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alternative splicing + alternative pathways

Posted by GiovanniMDallOlio on 21 Nov 2008 at 02:32 GMT

Hi Antoin!
I just attended your seminar at the PRBB building in Barcelona.

Here are my suggestions:
- you could improve your model by introducing the concept of alternative splicing.
That's a difficult thing to implement, I recognize: however, I think alternative splicing is the source of most of the variability and maybe 'evolvability' in metazoans.
A single gene can produce many different proteins (or many different effects). A mutation can cause a change in the expression of some of the splicing isoforms but not in all.
Otherwise, you could study evolution in bacterias and simpler organisms, where you don't have splicing. In this case, you could enhance your model by implementing the fact that many genes are regulated by the same sequences (poly-cistronic genes).
Your actual model could be adapted to some fungal species, maybe to S.cerevisiae, in which most of the genes have only one or two exons, and in which when there is alternative splicing, it is usually a one-time response that causes all introns in the cell to be included after to an external stimulus.
Maybe you can start with cerevisiae, so later you will also be able to test your hypothesis in vivo easily.

- introduce alternative pathways. Most of the times, there are more than a single pathway that can produce the same phenotype, causing the same effect on the fitness.

- consider contributing your source code under a GPL-like license. It will help a lot other people to understand how you did your analysis. Have you used some kind of testing framework? (please don't worry, I ask this question always) If you use python, you can find me on biopython's mailing list.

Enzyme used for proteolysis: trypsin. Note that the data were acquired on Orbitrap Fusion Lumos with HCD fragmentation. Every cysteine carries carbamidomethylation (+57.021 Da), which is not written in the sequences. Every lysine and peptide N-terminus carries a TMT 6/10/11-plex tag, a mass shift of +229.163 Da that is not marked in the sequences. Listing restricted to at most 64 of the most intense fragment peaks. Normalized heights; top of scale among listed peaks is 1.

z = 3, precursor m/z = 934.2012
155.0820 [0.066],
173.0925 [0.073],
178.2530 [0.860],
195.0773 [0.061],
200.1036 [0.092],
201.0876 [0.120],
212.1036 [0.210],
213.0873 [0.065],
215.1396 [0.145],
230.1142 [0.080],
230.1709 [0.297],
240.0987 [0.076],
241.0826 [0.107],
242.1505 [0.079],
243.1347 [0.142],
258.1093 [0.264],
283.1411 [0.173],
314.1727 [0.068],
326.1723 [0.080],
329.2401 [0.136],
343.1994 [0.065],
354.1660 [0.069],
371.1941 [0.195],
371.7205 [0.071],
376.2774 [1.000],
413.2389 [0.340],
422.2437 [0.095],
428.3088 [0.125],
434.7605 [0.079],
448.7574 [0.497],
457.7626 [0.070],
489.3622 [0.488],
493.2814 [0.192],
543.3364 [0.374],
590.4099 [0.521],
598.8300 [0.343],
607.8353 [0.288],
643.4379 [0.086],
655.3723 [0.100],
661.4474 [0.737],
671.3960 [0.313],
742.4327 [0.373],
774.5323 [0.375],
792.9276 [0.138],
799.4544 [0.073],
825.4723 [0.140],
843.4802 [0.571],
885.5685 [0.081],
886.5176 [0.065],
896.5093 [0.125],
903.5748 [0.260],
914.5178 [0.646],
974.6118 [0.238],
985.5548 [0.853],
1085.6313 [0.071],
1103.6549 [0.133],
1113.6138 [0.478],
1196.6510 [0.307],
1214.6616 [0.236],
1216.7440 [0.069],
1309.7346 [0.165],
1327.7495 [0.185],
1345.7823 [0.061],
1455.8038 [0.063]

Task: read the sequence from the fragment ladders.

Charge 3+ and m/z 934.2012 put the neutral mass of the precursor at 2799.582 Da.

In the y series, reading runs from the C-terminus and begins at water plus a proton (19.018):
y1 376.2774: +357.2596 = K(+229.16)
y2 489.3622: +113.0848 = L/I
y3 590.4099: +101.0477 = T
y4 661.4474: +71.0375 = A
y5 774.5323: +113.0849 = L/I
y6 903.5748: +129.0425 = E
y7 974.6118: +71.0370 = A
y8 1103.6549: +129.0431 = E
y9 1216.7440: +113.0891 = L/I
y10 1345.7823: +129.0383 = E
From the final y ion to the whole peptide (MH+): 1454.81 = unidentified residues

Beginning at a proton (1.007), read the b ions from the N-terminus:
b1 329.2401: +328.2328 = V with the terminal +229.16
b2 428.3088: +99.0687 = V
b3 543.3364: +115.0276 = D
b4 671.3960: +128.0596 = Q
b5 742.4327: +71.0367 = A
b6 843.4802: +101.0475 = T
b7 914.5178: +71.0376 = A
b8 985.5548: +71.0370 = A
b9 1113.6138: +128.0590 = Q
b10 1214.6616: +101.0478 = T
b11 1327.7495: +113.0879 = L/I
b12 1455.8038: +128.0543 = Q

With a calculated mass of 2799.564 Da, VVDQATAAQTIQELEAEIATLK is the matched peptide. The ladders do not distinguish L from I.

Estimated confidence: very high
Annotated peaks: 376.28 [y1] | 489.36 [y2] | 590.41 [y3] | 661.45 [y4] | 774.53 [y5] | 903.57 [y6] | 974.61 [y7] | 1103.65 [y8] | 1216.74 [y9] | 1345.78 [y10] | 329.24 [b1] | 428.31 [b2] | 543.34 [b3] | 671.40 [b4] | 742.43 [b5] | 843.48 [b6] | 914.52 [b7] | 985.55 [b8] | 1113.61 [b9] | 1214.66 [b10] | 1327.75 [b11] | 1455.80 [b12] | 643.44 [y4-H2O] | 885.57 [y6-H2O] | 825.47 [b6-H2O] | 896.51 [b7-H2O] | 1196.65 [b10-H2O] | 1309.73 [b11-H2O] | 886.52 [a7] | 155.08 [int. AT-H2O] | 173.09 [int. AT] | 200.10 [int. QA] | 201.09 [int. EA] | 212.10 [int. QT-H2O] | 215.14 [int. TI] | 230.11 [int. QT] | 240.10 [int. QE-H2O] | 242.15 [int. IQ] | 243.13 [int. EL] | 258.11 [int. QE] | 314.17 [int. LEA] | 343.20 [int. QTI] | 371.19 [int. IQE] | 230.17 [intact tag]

RE: alternative splicing + alternative pathways

antonio replied to GiovanniMDallOlio on 05 Jan 2009 at 10:34 GMT

Hi Giovanni,

I'm terribly sorry I haven't responded any earlier. It's simply that I only now see your comments/suggestions.

But let me respond to your suggestions. First of all, I think I should emphasize that the current model is a proof of concept of how a network may capture the "information" of repeated environmental changes.

Second, am I correct if I say that you're suggesting to allow more fine grained genome structuring? Such structuring, whether it is operons or splicing, would allow for a much more complex genotype-phenotype mapping. That is indeed a really interesting direction to take this model. It would allow evolution to organize both the genome and the network. Who knows what would result from that?!

Further, by alternative pathways I assume you mean that different expression patterns result in the same phenotype. I would think the following would then be an interesting extension. The current model could be expanded with explicit metabolic genes (right now there are only transcription factors) and switching between two sets of expression patterns defined on the metabolic genes (instead of two expression patterns defined on TFs). What do you think?

About the release of my code: it is available on request. Disclaimer: it's mostly in C++, with a bunch of python and gnuplot scripts for some analysis and visualization.

And don't worry about the bugs, I tested lots of stuff (I know the importance of testing, my Master's is in computer science). It wasn't an exhaustive testing framework, but I manually went through a series of test cases. Still, that's no guarantee as we all know.. though the nice thing about simulating evolution is that if you have a serious bug, evolution will exploit it. Often you can "see" that in the results and fix the bug.

Thanks for your comments!